Stick to short-term debt funds: Fund managers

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Mumbai | Published: June 7, 2018 3:06:18 AM

Some industry players also think that, fixed maturity plans (FMPs) and hybrid funds are best bet during the current times.

debt funds, short term debt funds, RBI, fund managersFollowing a hike in the repo rate by the Reserve Bank of India (RBI) on Wednesday and expectations of a few more increases in the current financial year, fund managers insist that investors should stick to short-term debt funds.

Following a hike in the repo rate by the Reserve Bank of India (RBI) on Wednesday and expectations of a few more increases in the current financial year, fund managers insist that investors should stick to short-term debt funds. Apart from short-term debt funds, fixed maturity plans (FMPs) and debt-oriented hybrid funds can be opted by investors in current scenario.

The RBI, in its second bi-monthly policy of 2018-19, has raised the key repo rate by 25 basis points to 6.25%. In the past three years, RBI has cut repo rate down by 200 basis points (100 basis points=1%).
Mahendra Kumar Jajoo, head of fixed income at Mirae Asset Global Investments (India), says: “The policy was in line with expectations and three key reasons led to increase in rate hike. First is turbulence in emerging markets, then rise in oil prices and finally pick-up in the core inflation last month. These were some of the key reasons for rate hike.” He also added investors should look at short-term products with average maturity of two-three years if they have investment horizon of 18-20 months.

Short-term bond funds invest in debt securities that mature in about a year to three years. They can invest in a mix of short-term instruments like commercial paper and certificates of deposits. In the last one year, short-term debt funds like Franklin India Low Duration Fund, Baroda Pioneer Short Term Bond Fund and Franklin India Short Term Income Plan have given returns in the range of 6.5% to 7.75%, data from Value Research showed.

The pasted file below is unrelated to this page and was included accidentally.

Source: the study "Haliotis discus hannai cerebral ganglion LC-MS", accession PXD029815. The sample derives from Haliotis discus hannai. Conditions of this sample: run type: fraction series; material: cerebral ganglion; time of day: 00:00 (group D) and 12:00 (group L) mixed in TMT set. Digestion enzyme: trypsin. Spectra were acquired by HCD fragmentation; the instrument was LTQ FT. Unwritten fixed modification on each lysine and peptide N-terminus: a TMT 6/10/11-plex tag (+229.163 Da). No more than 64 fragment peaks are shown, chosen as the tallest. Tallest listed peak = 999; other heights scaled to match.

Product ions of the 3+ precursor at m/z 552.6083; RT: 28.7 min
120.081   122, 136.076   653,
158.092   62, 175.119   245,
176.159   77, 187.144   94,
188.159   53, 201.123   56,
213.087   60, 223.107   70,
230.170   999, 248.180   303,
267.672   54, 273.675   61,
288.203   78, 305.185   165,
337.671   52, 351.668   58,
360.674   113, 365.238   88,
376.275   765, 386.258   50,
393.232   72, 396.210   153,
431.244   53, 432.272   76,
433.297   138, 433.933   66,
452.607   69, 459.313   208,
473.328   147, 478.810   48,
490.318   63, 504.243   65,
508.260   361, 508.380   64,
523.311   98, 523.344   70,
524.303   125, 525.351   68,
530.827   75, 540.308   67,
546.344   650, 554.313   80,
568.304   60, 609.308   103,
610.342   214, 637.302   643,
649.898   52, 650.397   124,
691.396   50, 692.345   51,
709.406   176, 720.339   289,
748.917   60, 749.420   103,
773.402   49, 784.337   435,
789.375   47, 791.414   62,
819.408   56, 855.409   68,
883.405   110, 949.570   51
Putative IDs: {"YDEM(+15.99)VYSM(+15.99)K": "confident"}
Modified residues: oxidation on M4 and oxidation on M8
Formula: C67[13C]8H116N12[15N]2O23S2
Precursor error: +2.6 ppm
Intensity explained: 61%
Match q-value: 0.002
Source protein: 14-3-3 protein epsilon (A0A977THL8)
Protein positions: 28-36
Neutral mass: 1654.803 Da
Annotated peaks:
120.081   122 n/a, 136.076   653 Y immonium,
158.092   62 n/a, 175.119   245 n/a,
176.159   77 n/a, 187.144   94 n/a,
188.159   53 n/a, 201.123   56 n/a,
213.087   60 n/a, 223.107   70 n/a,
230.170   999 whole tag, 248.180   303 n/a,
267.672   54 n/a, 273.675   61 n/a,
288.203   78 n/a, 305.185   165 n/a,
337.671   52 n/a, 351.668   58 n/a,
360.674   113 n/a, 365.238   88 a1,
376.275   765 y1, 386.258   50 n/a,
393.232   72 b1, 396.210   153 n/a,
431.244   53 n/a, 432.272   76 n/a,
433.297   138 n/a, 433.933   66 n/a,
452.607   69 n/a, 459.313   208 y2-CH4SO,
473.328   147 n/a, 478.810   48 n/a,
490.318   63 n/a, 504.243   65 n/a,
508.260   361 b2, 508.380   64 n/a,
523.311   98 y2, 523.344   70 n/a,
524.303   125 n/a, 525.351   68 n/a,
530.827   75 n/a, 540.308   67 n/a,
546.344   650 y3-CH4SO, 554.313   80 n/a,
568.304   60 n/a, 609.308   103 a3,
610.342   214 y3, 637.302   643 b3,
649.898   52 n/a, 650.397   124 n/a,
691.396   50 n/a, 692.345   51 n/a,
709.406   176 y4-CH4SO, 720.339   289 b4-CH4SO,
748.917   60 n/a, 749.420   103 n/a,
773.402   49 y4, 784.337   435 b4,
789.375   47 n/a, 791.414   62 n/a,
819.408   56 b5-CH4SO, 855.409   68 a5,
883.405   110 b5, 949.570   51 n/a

On an average, returns on short-term debt funds were around 5.25% in the past one year, while returns of longer duration funds like income and gild-medium and long-term funds have given average returns of 3.2% and 0.44% respectively. On Wednesday, the 10-year benchmark government securities (G-Sec) closed at 7.92%. R Sivakumar, head of fixed income at Axis Mutual Fund, says: “Its very unlikely that RBI will stop with just one rate hike. We might see few more in this financial year. So we would suggest investors to stay away from longer duration funds and stay in short-term or money market securities.”

Market participants also added that, 10- year yield will continue to remain in the range of 7.75-8% in the next two-three months. The prices of fixed income securities are governed by interest rates prevailing in the markets. Interest rates and price of fixed income securities are inversely proportional. When interest rates decline, the prices of fixed income securities increase. Similarly, when there is hike in interest rates, the prices of fixed income securities come down.

Some industry players also think that, fixed maturity plans (FMPs) and hybrid funds are best bet during the current times. “Investors can lock-in money at the higher yields in FMPs at this point of time. Even hybrid funds which have equity exposure of 10-15% can be attractive at this point of time,” said Dwijendra Srivastava, CIO-Debt at Sundaram Asset Management Company. Such hybrid funds invest in both debt and equity, but around 70-80% of the corpus is invested in debt instruments while remaining in equity.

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